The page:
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Title

Long-term effects of contrasting tillage on soil organic carbon, nitrous oxide and ammonia emissions in a Mediterranean Vertisol under different crop sequences

AuthorsBadagliacca, G.; Benítez León, Emilio; Amato, G.; Badalucco, L.; Giambalvo, D.; Laudicina, V.A.; Ruisi, P.
KeywordsWheat
nosZ gene
Mediterranean environment
No tillage
Greenhouse gas emissions
Carbon stock
Issue Date2018
PublisherElsevier
CitationScience of the Total Environment 619-620: 18- 27 (2018)
AbstractThis 2-year study aimed to verify whether the continuous application of no tillage (NT) for over 20 years, in comparison with conventional tillage (CT), affects nitrous oxide (NO) and ammonia (NH) emissions from a Vertisol and, if so, whether such an effect varies with crop sequence (continuous wheat, WW and wheat after faba bean, FW). To shed light on the mechanisms involved in determining N-gas emissions, soil bulk density, water filled pore space (WFPS), some carbon (C) and nitrogen (N) pools, denitrifying enzyme activity (DEA), and nitrous oxide reductase gene abundance (nosZ gene) were also assessed at 0–15 and 15–30 cm soil depth. Tillage system had no significant effect on total NH emissions. On average, total NO emissions were higher under NT (2.45 kg NO-N ha) than CT (1.72 kg NO-N ha), being the differences between the two tillage systems greater in FW than WW. The higher NO emissions in NT treatments were ascribed to the increased bulk density, WFPS, and extractable organic C under NT compared to CT, all factors that generally promote the production of NO. Moreover, compared to CT, NT enhanced the potential DEA (114 vs 16 μg N kg h) and nosZ gene abundance (116 vs 69 copy number mg dry soil) in the topsoil. Finally, NT compared to CT led to an average annual increase in C stock of 0.70 Mg C ha year. Though NT can increase the amount os soil organic matter so storing CO into soil, some criticisms related to the increase of NO emission arise, thereby suggesting the need for defining management strategies to mitigate such a negative effect.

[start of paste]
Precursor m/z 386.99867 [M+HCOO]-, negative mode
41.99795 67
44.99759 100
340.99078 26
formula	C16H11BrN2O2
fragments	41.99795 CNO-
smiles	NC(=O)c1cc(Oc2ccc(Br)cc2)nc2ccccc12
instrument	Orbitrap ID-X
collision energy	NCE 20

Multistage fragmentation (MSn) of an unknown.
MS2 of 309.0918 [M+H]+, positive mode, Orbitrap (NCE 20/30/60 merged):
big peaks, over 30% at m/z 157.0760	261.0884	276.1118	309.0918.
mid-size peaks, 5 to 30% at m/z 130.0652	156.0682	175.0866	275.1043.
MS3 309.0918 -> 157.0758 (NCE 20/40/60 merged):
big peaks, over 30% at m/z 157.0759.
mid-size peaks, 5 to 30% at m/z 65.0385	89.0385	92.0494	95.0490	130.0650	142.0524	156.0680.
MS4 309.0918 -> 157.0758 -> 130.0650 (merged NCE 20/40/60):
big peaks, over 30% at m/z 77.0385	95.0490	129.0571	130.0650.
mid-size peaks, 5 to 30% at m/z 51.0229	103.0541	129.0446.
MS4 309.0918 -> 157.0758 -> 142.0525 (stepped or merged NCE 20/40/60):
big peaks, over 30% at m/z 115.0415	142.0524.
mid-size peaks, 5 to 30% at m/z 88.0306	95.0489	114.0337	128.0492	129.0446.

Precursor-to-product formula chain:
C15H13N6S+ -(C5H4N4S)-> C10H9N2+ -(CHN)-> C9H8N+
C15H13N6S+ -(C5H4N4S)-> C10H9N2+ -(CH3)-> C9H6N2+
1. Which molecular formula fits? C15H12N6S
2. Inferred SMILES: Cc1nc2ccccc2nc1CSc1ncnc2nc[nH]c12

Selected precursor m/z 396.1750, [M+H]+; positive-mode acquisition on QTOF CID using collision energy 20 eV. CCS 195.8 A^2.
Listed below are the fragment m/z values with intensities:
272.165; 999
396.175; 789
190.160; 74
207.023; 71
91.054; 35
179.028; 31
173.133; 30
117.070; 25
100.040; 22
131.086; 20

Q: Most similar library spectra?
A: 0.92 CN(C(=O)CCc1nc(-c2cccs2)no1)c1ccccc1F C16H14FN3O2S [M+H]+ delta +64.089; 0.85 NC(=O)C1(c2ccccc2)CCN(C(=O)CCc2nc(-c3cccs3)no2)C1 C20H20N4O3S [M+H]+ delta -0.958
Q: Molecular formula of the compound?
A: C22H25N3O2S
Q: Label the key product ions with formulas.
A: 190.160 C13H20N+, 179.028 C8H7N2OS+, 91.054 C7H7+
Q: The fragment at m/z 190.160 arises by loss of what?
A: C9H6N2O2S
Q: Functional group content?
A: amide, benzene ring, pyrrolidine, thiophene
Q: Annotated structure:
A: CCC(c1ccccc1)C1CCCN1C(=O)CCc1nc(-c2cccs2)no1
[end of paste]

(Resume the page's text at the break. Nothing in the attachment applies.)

URIhttp://hdl.handle.net/10261/180833
Identifiersdoi: 10.1016/j.scitotenv.2017.11.116
issn: 1879-1026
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